29 November 2011

Marie Lu

You've probably seen Legend everywhere already, since it's about to blow up. I was a bit surprised it was coming out just now actually, as I thought it had been released awhile ago because I've been reading interviews and reviews for months. But no, Legend releases today and that's awesome news because it means nobody is late to the party!

I actually found out about Marie's work first on the art side. I'm always digging around for irresponsibly cute illustrations of animals and I somehow I stumbled onto Fuzz Academy and its selection of great animals. Snow tigers, sun bears, chubby mammoths, c'mon now, how can a person resist? Little did I know that the person behind Fuzz Academy was also a YA writer. Here's the synopsis for Marie's first book in her trilogy:
"What was once the western United States is now home to the Republic, a nation perpetually at war with its neighbors. Born into an elite family in one of the Republic's wealthiest districts, fifteen-year-old June is a prodigy being groomed for success in the Republic's highest military circles. Born into the slums, fifteen-year-old Day is the country's most wanted criminal. But his motives may not be as malicious as they seem.

From very different worlds, June and Day have no reason to cross paths - until the day June's brother, Metias, is murdered and Day becomes the prime suspect. Caught in the ultimate game of cat and mouse, Day is in a race for his family's survival, while June seeks to avenge Metias's death. But in a shocking turn of events, the two uncover the truth of what has really brought them together, and the sinister lengths their country will go to keep its secrets."
I believe Legend is already optioned by the Twilight producers and hopefully ready to hit the big screen soon. Fast track it guys, we need something for 2013's holiday season. In the meantime, since Marie's got serious drawing skills, she's done up some character sketches on Legend's Facebook page.

Did I mention she used to art direct at a video game company? And she name checks Ender's Game in her PBS interview? Her list of cool points just rises by the Google search. Immigrating from Beijing at a young age, Marie is giving us Chinese FOBs some serious shine. I feel like my mom is beaming, and she doesn't even know Marie!

21 November 2011

Show Me the Money

For some reason I completely missed out on Work of Art: The Next Great Artist last season. Well, there's probably a great reason, as I try to avoid TV when possible. However, I remain intrigued by a competitive reality show about producing art so I caught a few episodes of season two the other day.

Whatever you think about the role of an artist and their relationship to their work and the public, Work of Art doesn't capture it. Produced by the same people behind Project Runway and Top Chef, WoA suffers from something the other two do not: an end product you probably won't actually like. You can watch a fashion or cooking show and lust after the dresses or food, but with WoA, just seeing the finished pieces isn't enough to keep your attention.

I think this is because a show about art should concentrate more on process instead of result. Instead, the format of WoA's contrived weekly challenges tends to brush aside any possible insight by concentrating on interpersonal plot lines. Then again, how do you depict the creative process on-screen anyway? You could argue that it's an interesting show simply because it shows artists period. In order for people to support the arts, they have to know some artists maybe? Even under any microscope or format?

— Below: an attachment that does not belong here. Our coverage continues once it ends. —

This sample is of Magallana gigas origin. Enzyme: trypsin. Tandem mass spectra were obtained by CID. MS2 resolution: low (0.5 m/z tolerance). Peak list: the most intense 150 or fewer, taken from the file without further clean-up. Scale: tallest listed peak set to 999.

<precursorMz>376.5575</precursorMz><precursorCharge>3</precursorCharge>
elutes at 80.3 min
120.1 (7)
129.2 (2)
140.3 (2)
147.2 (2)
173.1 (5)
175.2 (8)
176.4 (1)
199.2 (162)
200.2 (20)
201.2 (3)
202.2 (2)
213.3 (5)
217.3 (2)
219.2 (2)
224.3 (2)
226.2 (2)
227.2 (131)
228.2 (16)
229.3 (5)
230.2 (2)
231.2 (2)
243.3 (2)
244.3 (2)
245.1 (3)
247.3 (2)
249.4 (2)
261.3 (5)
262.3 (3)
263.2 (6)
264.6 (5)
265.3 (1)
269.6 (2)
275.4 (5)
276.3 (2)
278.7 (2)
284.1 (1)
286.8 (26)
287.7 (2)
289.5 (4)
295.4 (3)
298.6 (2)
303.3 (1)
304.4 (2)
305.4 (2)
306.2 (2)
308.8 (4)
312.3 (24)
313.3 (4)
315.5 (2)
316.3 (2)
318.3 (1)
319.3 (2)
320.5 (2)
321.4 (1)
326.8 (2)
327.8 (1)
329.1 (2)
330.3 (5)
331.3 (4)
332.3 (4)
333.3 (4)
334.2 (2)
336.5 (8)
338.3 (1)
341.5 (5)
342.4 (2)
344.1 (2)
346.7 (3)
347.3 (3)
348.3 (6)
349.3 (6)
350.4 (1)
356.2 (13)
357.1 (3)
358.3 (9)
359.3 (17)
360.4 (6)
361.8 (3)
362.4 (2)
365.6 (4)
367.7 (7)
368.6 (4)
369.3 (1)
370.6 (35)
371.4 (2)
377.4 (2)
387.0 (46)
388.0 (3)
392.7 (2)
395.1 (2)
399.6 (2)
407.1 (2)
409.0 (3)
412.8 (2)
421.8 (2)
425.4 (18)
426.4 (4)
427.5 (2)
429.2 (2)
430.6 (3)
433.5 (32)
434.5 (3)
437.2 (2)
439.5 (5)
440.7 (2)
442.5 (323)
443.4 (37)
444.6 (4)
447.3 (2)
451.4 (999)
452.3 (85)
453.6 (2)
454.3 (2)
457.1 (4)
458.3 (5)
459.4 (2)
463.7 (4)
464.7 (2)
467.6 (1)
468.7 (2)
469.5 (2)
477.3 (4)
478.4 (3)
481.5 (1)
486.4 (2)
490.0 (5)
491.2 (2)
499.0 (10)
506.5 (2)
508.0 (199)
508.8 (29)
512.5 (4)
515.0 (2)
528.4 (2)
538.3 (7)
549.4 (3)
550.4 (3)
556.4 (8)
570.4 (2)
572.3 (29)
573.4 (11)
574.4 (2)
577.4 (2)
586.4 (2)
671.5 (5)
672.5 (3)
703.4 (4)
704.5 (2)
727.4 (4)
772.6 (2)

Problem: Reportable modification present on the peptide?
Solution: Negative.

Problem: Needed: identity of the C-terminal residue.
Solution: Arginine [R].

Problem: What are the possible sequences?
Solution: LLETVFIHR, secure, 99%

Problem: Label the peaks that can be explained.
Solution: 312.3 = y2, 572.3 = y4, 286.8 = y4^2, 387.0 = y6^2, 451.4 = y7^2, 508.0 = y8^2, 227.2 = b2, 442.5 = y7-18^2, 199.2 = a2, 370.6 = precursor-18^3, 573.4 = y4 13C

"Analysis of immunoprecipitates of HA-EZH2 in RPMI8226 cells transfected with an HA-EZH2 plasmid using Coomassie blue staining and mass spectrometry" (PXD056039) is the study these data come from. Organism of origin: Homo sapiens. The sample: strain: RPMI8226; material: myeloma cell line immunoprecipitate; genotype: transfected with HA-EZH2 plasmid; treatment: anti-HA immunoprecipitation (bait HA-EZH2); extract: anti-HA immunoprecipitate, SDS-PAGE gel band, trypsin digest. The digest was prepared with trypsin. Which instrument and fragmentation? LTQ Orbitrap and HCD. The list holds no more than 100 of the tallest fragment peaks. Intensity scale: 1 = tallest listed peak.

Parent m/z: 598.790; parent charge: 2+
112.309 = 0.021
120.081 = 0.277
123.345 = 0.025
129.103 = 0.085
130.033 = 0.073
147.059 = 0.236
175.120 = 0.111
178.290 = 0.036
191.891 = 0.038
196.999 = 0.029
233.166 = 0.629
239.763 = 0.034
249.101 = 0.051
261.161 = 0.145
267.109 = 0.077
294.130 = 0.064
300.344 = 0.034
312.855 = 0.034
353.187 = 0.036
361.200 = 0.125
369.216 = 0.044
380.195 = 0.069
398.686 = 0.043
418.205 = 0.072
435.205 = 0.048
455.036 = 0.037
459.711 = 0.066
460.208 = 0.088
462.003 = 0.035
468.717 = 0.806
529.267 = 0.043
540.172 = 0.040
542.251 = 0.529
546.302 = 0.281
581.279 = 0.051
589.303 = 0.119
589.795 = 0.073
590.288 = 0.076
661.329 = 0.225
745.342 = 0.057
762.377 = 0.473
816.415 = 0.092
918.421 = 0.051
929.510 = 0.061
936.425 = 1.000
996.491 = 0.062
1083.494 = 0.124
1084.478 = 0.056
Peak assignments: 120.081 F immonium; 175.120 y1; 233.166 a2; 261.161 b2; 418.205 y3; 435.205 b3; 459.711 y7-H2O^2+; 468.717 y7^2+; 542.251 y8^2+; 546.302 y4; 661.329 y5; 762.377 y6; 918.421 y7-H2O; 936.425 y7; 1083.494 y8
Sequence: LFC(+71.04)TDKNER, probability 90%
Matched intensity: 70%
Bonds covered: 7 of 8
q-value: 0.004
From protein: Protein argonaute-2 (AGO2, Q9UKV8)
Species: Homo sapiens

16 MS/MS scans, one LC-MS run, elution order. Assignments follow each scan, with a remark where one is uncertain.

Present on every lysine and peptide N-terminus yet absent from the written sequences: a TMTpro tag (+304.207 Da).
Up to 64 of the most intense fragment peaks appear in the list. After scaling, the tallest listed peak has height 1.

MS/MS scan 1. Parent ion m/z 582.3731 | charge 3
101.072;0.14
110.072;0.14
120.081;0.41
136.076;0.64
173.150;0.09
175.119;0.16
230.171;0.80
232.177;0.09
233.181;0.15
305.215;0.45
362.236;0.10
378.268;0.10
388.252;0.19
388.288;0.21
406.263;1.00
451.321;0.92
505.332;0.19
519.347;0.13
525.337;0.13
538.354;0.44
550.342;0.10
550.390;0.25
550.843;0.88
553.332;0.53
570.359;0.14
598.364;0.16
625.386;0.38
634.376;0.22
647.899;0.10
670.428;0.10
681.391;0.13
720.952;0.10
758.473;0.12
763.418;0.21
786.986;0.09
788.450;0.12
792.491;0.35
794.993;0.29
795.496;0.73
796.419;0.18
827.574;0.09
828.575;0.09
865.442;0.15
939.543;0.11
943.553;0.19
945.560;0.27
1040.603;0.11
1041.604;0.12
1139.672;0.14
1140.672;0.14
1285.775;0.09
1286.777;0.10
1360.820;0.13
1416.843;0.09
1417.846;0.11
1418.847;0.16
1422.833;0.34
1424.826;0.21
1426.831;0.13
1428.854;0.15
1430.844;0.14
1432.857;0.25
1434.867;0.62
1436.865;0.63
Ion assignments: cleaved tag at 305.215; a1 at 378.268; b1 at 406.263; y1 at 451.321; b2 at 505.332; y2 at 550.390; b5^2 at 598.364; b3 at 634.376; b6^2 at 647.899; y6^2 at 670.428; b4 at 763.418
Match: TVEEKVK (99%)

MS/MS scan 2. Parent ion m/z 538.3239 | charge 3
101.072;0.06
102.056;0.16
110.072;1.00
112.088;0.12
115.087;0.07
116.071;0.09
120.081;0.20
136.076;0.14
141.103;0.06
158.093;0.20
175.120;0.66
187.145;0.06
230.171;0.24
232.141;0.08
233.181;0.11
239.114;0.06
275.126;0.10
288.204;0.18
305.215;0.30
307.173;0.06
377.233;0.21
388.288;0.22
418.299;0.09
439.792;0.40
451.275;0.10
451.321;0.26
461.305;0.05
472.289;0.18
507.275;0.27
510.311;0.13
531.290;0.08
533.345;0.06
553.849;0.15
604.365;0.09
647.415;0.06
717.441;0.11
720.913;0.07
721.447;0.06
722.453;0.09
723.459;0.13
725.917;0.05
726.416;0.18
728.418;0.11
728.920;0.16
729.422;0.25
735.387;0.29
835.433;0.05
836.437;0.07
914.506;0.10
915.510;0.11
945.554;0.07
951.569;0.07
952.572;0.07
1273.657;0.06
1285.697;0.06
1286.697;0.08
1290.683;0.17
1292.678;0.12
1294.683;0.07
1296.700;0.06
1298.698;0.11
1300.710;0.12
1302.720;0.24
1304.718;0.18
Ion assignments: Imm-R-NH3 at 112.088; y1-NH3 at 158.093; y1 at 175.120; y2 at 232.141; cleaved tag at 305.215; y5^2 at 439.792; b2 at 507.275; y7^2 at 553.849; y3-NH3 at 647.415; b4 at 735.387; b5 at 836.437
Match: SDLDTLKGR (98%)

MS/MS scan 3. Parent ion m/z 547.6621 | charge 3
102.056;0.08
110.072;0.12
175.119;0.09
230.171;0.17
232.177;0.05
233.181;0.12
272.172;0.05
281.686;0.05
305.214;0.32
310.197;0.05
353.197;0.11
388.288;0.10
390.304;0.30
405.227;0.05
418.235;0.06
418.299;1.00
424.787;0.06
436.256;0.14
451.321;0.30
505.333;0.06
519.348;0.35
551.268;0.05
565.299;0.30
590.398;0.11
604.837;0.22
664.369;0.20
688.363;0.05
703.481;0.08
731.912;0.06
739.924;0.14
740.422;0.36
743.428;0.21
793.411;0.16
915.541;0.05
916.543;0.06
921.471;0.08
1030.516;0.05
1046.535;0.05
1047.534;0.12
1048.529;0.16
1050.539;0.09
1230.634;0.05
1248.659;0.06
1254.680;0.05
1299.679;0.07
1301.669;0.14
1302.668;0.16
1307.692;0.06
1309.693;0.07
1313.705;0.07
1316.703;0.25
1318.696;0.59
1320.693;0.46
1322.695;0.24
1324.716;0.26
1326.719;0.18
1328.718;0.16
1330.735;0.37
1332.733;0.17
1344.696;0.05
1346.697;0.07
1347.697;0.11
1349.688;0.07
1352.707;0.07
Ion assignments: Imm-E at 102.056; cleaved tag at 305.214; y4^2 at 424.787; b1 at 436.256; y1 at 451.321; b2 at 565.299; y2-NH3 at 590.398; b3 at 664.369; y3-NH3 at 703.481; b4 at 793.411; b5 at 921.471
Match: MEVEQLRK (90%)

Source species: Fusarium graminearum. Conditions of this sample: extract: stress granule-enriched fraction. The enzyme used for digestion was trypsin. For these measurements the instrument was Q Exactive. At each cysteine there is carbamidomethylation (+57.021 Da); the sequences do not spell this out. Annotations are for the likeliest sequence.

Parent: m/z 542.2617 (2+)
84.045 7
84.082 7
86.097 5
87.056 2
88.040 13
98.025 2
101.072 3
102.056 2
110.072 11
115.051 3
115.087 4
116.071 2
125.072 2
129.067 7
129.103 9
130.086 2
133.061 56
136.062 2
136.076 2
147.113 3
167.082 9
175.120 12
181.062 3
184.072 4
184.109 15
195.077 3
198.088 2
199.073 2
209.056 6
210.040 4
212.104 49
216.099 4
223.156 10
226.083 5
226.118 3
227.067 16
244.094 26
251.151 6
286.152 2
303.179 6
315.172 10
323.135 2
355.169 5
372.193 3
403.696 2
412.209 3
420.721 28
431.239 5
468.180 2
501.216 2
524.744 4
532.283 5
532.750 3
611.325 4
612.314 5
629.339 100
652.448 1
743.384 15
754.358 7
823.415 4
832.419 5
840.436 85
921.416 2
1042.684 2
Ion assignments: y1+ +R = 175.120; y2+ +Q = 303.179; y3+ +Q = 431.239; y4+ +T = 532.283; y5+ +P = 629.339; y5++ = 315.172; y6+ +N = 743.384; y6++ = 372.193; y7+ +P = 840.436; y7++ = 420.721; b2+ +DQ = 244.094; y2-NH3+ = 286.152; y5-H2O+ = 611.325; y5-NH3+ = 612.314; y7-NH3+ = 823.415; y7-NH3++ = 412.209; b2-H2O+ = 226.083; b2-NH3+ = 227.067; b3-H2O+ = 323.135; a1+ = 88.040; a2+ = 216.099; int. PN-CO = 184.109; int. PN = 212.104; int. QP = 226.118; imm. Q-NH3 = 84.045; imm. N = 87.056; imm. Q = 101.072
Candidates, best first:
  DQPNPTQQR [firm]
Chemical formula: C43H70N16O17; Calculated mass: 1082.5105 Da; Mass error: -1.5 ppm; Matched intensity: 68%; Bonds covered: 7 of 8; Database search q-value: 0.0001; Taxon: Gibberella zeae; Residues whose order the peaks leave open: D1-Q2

What will keep me coming back to Work of Art is the critiques which probably mirror real art school critiques in their harshness. Because I generally just viscerally react to a piece of art, I don't actually have the vocabulary to disparage something I don't like. Work of Art is helping me out in this regard tremendously. "This is so second hand surrealism. You failed to draw me in as a voyeur or a viewer."

The show also probably reflects a lot about the confusion of artists about how their pieces are judged. They think they went from concept to execution pretty well, and then get torn down by the panel. Inside the must be thinking "What do you know about art?!" In this case however, some of these judges purportedly do know a lot about art. Purportedly.
Most of the good art documentaries I've seen are retrospective, or have engaging protagonists or smart talking heads. Sadly some of the stuff I've been watching recently has been lacking. The short piece about the making of MOCA's recent Art in the Streets exhibit wasn't that good, despite my high expectations.

In that genre, I'd recommend Dirty Hands, the David Choi documentary ten times more. I'd also highly recommend checking out Art 21 from PBS, which is well produced and explores the working lives of contemporary artists. Start with this episode about Identity hosted by Steve Martin.

And I recently read this little book called "How to Start and Run a Commercial Art Gallery" and while I have no aspirations on doing any such a thing (unless you want to lend me a few million dollars), it was a really interesting look into the commerical side of the art world. I'm always curious who owns art galleries, or how they make any money, this book shed some insight into that.

17 November 2011

Thanhha Lai

Since Lonely Comma is no more, I thought I'd continue the Asian American author spotlights here. I had Thanhha Lai's Inside Out & Back Again all queued up awhile ago because her cover was just so amazing. I mean, seriously, it's fantastic. Just look at it. It jumped out to me at the bookstore and I loved the title too.

Well, the content inside is clearly just as great because Thanhha just won the National Book Award for her debut. I've never read a novel in verse before but I think I'm going to start with hers. Here's the synopsis: